Closely related wild species often interbreed in places where their home ranges overlap (forming "hybrid zones"), or if one species is accidentally or intentionally moved into the range of the other (e.g. by humans). Examples include feral dogs breeding with African wild dogs, coyotes and grey wolves interbreeding in the US, and several examples of fish that either naturally interbreed, or that interbreed with feral fish escaped from captivity. It is usually interbreeding between introduced and native species, rather than between related native species, that causes ecological problems. An example is that of the ruddy duck, introduced into Europe as an ornamental species from America. There are now conservation programmes to protect related European white-headed ducks, following the escape and naturalisation of ruddy ducks. One problem is that the ruddy ducks compete for food, nest sites and other resources. Another is that they hybridise with the white-headed ducks. The phenomenon where one species is reduced by hybridisation, being replaced by a hybrid population, is called genetic assimilation. I do not know of any cases where genetic assimilation has caused species extinction, but it is a theoretical possibility. Possibly genetic assimilation lead to the demise of wild red wolves in the USA, but it seems at least equally likely that red wolves were in fact always hybrids of grey wolves and coyotes, and not a distinct species after-all.

The territories of Campbell's and Winter Whites must have overlapped at some time in the recent past, otherwise the species wouldn't be so similar now. I don't know if they still overlap, or even if this is known for sure. However if they do one might expect some natural hybridisation, most probably with no real damage to either species. Eventually other barriers to reproduction may evolve to separate the species, e.g. differences in lifecycle, or in reproductive or behavioural biology.

The statement that "If you have a cross-breed or mongrel you will not, by selective breeding, come back to a pure bred animal." may, in fact, not be strictly accurate for all cases, surprising though this might seem. Consider the offspring of a cross between a Winter White and Campbell's. If you were to cross these to a Winter White their offspring would, on average,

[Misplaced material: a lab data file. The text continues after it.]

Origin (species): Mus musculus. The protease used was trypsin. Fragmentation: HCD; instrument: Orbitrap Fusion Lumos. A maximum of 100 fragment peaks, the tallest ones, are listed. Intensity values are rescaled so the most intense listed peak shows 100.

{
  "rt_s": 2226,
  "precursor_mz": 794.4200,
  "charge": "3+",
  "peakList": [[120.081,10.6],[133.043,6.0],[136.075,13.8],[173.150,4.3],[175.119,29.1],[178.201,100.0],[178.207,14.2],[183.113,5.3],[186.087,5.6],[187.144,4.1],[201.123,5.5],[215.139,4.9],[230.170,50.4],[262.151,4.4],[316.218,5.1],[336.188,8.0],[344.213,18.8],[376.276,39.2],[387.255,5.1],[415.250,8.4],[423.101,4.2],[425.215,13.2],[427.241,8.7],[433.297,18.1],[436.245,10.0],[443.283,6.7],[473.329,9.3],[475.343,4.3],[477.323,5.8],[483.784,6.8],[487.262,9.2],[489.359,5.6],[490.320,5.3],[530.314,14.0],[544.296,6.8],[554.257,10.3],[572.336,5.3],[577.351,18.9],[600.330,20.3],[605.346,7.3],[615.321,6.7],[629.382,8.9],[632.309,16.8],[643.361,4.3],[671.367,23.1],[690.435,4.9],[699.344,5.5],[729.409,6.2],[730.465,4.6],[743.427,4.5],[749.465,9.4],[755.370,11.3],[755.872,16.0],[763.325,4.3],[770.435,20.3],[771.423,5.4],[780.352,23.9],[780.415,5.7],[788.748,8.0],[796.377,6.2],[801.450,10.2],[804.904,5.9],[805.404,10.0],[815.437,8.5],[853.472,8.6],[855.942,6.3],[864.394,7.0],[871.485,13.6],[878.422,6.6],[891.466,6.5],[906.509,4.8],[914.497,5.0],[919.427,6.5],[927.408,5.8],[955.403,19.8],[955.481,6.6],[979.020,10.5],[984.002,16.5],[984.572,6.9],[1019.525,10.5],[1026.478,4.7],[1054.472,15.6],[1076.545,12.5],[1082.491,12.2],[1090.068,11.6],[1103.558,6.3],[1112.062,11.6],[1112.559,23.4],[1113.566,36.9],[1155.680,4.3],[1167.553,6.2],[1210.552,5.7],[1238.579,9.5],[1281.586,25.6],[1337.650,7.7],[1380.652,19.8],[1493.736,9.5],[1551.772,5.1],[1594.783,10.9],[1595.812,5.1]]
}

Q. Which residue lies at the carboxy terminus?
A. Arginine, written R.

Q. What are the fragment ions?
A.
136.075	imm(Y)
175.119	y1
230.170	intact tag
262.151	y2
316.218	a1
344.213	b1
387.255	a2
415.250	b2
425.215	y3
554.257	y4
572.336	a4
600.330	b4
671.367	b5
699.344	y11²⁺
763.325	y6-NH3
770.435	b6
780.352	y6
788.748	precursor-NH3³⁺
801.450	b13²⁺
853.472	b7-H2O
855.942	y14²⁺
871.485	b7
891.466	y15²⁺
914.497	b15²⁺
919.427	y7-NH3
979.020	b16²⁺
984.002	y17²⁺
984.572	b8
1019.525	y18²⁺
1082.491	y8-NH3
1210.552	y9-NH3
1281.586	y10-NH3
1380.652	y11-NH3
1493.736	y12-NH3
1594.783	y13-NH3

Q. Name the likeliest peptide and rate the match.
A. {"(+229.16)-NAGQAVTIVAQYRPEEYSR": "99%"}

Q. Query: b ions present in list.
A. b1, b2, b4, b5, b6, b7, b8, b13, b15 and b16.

Editor's note: At this point in the article, the original fraction characters have been lost, and it isn't clear what ratio/percentage Glynis stated. On further research, this is more complex than following the normal inheritance pattern of a simple dominant or recessive colour inheritance gene or genes. To that end, I haven't attempted to guess the ratios, but have left '?' placeholders.

be ? Winter White, ? Campbell's. The "on average" is important as some particular puppies would be more like Winter Whites, and others more like Campbell's. Now suppose these offspring were crossed again to Winter Whites, the resulting puppies would be, on average, 7/8 Winter White, 1/8 Campbell's. (When I say "be" I am really referring to the proportions of genes descended from each species.) Again some of these babies would have fewer than 1/8 of their genes of Campbell origin, some more. After another generation of crossing to Winter Whites the offspring would have only about 1/16 of their genes of Campbell origin. This kind of breeding programme is known as a backcross programme, the Winter White species is called the recurrent species (because it is the parental species that is always crossed to the hybrid offspring).